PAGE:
Concealed Carry as a Young Minority

Six pack or a revolver? That was an easy choice for me. When I turned 21, the last thing I wanted to do was spend my day at a bar. I wanted to spend my day at my local firearms dealer. My father accompanied me when I purchased my first gun, the same place he purchased his first gun. Together we spent months looking at all the handguns. I saved my hard earned cash up and couldn’t wait until I was able to purchase my first handgun. I have been around handguns since I could remember and been shooting since I was 12. I was even on the high school rifle team, but this was my own gun. With it not only came great responsibility but also great fear. I brought my concealed carry permit that same day, but was I ready to carry?

Life changes when you carry a live gun on your hip and you’re out in public. It’s different from getting your first car. You get your first car and drive off the lot. You can’t wait for your friends to see you in your new car. Your excitement is running through your body but you buy your car and forget about what it is capable of doing. You forget that your new car can instantly become a weapon and can take you or someone else’s life. When I carried my gun for the first time I felt it on me. It was awkward and heavy.

I reminisce at times when I recall my first time carrying a firearm. It felt weird and wrong because I was the first person my age who I knew that carried a gun and in the beginning I felt like I was breaking a law. As a minority, I felt even more cautious. I never saw stories of black concealed carry people defending themselves in the newspaper or television but I saw black people committing crimes with firearms. It also illustrated a stereotype that black people who had a gun were criminals. I knew that wasn’t true but most people see a young black male carrying a gun as trouble.

Most firearms related crimes committed in my city involve minorities killing other minorities (black on black violence.) Other than my father my godfather, and a few minority policemen, I didn’t know any black people who carried a firearm in my city. I live in a city with a population of about 14,000 people and an increasing amount of violent crimes and a drug epidemic.

As a young boy, I rarely saw anyone except police, military, or criminals with guns and was taught in school guns kill people. It wasn’t until I became a teenage and my father started to educate and teach me about firearm education, safety, and marksmanship, I knew that school was spinning me an incorrect narrative. In high school, I joined the rifle team and continued learning marksmanship. The rifle team furthered my firearm training but I also learned that there was a lot about shooting I still didn’t know. I found out that in the urban high school I attended, the vast majority of the team never shot a rifle in their life. The suburban teams we played against the majority of the team had been exposed to firearms before joining the team. I realized that minority families were less likely to expose their children to firearms. My school and my community were not educating young minorities about gun safety.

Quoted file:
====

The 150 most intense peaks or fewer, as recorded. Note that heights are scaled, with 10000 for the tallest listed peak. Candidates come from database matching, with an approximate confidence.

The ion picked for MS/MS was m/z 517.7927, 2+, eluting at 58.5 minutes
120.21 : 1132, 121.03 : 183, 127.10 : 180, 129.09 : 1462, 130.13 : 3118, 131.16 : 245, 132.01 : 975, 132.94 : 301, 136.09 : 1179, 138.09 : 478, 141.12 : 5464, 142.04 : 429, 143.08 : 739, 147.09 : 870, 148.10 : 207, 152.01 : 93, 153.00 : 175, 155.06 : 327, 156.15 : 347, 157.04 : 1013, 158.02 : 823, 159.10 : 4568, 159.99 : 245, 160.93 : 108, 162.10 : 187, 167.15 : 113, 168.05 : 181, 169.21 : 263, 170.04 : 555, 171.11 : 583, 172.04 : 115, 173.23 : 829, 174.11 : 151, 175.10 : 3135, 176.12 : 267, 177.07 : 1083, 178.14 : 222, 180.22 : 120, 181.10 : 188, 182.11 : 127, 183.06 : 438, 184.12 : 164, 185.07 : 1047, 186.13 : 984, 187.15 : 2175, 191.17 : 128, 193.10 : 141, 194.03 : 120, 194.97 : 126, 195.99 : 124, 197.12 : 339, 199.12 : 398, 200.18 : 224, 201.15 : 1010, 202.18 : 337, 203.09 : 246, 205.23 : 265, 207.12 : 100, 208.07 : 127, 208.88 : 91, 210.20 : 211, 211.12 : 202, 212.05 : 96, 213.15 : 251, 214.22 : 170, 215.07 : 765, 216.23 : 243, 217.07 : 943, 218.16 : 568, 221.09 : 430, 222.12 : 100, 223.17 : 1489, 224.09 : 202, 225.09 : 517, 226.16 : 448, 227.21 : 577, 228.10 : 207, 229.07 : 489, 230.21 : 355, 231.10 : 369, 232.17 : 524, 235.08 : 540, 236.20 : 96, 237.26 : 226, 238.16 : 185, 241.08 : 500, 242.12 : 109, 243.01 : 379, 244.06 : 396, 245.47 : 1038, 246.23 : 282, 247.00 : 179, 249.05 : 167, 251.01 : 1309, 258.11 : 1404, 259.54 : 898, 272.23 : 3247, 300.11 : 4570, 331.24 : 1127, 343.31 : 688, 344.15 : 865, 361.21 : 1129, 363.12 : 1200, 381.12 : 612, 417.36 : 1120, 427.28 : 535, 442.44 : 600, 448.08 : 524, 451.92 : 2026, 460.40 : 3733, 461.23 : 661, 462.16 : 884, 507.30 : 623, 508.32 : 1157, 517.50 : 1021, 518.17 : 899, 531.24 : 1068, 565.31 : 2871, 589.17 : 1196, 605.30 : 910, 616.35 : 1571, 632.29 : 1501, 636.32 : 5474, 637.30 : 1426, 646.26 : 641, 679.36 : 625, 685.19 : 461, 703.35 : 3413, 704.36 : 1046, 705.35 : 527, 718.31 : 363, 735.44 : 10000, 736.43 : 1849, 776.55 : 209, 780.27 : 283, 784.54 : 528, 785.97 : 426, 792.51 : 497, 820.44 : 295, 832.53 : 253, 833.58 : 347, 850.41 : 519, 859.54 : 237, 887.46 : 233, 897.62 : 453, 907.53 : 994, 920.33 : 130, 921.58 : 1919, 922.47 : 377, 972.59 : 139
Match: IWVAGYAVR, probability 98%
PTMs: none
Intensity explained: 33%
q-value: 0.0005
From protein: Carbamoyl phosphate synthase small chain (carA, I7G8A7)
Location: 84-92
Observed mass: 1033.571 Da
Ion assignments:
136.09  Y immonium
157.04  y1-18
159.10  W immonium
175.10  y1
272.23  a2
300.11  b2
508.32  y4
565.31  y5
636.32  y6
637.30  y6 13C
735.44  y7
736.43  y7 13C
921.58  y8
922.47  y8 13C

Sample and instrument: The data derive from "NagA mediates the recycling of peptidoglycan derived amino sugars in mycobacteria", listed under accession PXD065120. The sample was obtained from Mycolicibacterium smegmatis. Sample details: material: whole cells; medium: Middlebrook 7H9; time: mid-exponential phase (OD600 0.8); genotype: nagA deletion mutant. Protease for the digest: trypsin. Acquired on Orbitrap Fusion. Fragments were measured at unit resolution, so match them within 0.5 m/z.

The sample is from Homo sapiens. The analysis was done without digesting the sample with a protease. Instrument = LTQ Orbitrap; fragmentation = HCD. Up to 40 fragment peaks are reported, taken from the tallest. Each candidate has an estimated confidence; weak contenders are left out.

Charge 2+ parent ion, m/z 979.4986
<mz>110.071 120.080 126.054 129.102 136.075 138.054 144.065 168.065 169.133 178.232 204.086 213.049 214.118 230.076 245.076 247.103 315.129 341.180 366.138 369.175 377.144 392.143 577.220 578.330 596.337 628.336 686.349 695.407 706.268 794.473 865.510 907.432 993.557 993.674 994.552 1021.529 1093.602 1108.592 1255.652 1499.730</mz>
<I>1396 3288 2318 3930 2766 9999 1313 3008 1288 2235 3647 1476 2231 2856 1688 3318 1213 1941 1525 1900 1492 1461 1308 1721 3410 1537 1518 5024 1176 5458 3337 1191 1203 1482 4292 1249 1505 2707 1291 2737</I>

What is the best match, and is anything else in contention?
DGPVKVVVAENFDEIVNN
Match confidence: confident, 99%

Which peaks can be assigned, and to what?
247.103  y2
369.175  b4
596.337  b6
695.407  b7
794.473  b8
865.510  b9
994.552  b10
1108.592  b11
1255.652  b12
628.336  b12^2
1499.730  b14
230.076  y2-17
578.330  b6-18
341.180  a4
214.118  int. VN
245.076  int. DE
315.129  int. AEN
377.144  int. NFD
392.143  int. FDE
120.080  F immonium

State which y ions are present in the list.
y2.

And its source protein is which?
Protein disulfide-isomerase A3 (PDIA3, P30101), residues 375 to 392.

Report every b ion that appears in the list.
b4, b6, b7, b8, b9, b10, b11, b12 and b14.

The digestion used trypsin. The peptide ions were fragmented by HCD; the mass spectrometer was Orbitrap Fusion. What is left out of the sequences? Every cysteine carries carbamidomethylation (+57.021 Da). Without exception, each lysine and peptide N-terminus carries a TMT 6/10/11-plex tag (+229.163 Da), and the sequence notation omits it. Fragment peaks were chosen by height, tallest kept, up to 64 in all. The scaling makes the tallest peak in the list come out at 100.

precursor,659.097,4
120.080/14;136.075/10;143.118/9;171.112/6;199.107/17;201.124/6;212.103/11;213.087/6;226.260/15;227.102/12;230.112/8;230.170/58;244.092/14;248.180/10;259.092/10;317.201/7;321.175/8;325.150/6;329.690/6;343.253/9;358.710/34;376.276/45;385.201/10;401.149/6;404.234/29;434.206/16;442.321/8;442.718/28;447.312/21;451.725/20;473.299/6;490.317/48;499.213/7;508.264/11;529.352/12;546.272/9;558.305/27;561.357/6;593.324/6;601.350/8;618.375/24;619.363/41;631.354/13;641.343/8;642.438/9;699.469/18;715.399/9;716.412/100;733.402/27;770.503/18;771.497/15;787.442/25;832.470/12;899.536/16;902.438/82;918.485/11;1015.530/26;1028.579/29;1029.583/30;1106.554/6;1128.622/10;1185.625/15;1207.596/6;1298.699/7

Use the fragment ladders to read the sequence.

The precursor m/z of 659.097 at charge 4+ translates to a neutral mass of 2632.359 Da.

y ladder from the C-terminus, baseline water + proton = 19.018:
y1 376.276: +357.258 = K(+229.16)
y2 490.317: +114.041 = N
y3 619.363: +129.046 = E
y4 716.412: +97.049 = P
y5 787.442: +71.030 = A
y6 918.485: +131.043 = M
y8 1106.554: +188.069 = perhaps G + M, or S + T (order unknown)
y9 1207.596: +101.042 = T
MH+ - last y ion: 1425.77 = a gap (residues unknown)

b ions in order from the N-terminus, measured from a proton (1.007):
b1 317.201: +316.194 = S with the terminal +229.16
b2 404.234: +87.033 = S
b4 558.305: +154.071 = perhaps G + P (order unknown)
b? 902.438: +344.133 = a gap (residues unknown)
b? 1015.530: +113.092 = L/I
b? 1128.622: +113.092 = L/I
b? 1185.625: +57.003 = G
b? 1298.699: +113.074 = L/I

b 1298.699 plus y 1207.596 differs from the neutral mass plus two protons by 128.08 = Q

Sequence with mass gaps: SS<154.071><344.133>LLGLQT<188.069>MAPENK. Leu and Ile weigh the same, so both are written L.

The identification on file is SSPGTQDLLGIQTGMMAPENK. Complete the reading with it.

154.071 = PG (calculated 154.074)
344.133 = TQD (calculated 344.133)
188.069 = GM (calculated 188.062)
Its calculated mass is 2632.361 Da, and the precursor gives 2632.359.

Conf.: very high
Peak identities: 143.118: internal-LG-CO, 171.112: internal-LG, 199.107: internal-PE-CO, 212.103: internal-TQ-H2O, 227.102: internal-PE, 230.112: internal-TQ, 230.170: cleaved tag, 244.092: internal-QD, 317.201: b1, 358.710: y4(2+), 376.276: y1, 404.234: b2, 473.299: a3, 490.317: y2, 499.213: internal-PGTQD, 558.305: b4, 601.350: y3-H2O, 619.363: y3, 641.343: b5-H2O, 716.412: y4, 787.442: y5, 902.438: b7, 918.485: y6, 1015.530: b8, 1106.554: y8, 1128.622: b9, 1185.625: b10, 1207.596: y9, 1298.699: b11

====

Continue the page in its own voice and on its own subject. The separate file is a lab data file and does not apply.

I carry a firearm daily and educate myself on laws. I train consistently and love exploring the firearm culture. I recently brought a precision rifle to start training long range shooting and I plan on going deer hunting for the first time. Since carrying my first handgun, I don’t feel awkward anymore. I just wake up, take a shower, get dressed, put my gun on and head out the door. My conceal handgun has become an extension of me. With the increase in violence and the backwards politics in my city, I fear that people will restrict firearms from law abiding citizens but not restrict the criminals from obtaining firearms. I plan on being a firearm activist and to be a positive influence in the firearm community. I plan on trying to bring gun education to the inter city schools and working with pro gun groups to get young minorities.